Blaze raises question: Enough firefighters?
By Jeff Simms
Three Beacon residents remain in stable condition at Westchester Medical Center after suffering severe burns in a fire that destroyed a Rombout Avenue home on Feb. 9.
Three city firefighters arrived on the scene at 4:46 a.m. to find the home engulfed, said Chief Gary Van Voorhis.
The three injured residents — Gloria Gamble, Arielle Gamble and Raequan Keemer — escaped by running through the flames down a stairwell. A fourth resident, Christian Matias, suffered minor injuries after jumping from a second-floor window. A dog also died, while another was rescued.
“There was a lot of fire in the structure,” Van Voorhis said. “They were very fortunate to get out of the house without sustaining more severe injuries.”
At least four fundraising pages have been created at gofundme.com to assist the family with medical costs and replacing its possessions. Fire officials have not determined the cause of the blaze.
Five full-time and 10 volunteer firefighters later joined the three first responders to battle the flames in 14-degree temperatures. “For my department, it’s all about the initial on-scene arrival,” Van Voorhis said. “That’s when you need the manpower, and this fire was overwhelming for the manpower we had.”
A dwindling number of volunteers has raised questions in Beacon and in other municipalities about whether they must add to their paid staff.
“If we were to go to a paid staff, with no volunteers, the minimum I think we would need is double what we have right now,” said Beacon Mayor Randy Casale. “And I think that would cost more than $1 million to get started.”
Beacon has 13 full-time firefighters, three of whom are on duty at any time. The latter has been the standard for more than 100 years, Van Voorhis said. But today there are only about two dozen regular volunteers who assist at the city’s three fire companies.
A 2015 study by the Firemen’s Association of the State of New York, which supports volunteers, estimated that it would cost almost $112 million annually to provide all-paid fire protection throughout Dutchess County, excluding pensions, as well as $223 million to make the necessary upgrades to the county’s fire stations, vehicles and equipment.
However, Beacon’s chief doesn’t believe it’s an all-or-nothing equation. “I don’t think we need to have a fully paid fire department here,” Van Voorhis said, although any additional paid staffing would help, he added.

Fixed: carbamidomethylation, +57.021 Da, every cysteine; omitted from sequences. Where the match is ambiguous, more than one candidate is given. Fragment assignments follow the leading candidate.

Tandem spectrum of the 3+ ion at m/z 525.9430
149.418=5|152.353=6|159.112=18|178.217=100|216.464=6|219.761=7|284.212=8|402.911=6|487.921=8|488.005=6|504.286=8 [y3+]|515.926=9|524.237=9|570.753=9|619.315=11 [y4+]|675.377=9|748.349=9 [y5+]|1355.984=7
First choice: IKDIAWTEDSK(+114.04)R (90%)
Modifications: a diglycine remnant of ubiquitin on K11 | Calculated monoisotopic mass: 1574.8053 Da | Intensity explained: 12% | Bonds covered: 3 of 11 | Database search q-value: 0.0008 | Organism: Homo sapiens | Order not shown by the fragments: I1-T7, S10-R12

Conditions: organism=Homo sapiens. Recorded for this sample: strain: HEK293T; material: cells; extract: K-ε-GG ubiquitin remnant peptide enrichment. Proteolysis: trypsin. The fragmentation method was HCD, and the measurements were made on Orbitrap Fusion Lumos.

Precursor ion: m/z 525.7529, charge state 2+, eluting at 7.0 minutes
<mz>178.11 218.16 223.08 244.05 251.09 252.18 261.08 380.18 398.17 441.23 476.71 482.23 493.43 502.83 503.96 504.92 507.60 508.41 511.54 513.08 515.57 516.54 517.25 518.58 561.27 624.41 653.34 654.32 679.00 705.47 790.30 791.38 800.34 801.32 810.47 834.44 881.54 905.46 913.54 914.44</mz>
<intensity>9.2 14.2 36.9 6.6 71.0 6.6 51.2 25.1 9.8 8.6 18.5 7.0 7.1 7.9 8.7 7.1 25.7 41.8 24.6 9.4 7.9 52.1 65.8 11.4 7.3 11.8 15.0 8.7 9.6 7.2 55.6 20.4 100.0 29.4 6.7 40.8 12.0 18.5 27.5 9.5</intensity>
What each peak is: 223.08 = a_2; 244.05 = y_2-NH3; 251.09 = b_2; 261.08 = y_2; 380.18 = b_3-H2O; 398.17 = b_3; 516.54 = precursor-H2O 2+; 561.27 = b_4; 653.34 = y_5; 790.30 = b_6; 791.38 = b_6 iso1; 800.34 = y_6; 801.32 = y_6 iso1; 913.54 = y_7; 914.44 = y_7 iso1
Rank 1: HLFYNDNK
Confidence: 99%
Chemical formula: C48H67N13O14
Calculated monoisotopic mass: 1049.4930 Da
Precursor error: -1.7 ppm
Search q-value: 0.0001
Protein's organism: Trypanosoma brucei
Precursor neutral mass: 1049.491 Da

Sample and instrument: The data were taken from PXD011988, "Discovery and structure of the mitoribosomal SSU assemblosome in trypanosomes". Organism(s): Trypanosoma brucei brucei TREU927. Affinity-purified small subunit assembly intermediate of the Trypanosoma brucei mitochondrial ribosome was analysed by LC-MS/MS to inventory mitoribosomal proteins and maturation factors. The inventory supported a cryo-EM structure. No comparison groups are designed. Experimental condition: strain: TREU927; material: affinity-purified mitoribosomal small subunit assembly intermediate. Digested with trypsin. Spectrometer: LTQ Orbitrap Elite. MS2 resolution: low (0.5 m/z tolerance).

Newburgh is facing a similar numbers crunch. Twelve of the city’s 68 paid firefighters are in danger of losing their jobs when the federal grant funding that pays their salaries expires this summer.
City Manager Michael Ciaravino said on Tuesday (Feb. 13) that he will ask the Newburgh City Council to approve spending more than $500,000 in sales tax revenue to retain the firefighters through the end of the year while city officials work on a fix.
Casale said that Beacon must think outside the box because the city simply can’t afford to add as many firefighters as it needs, nor does it have excess funding like Newburgh. One option, he said, would be offering volunteers a per diem stipend to stay on call at certain times. Right now, volunteers only respond to emergency calls if they’re available.
But because of tougher training requirements, today’s volunteers often lack the qualifications — for interior firefighting, for example — of previous generations.
“You could have 50 volunteers at a fire, but in addition to what time they get there, it’s what they’re capable and qualified to do,” Van Voorhis said.
Casale said he sees fire protection as a regional effort, as Beacon often assists nearby fire companies when emergency calls come in. Ciaravino has made the same appeal in Newburgh, saying the city’s paid fire department has historically subsidized neighboring municipalities’ volunteer companies.
“It should be addressed at the county level,” Casale said. “Otherwise, I don’t know how we’re going to afford it.”The Current is a nonprofit supported by its readers; please consider a year-end gift.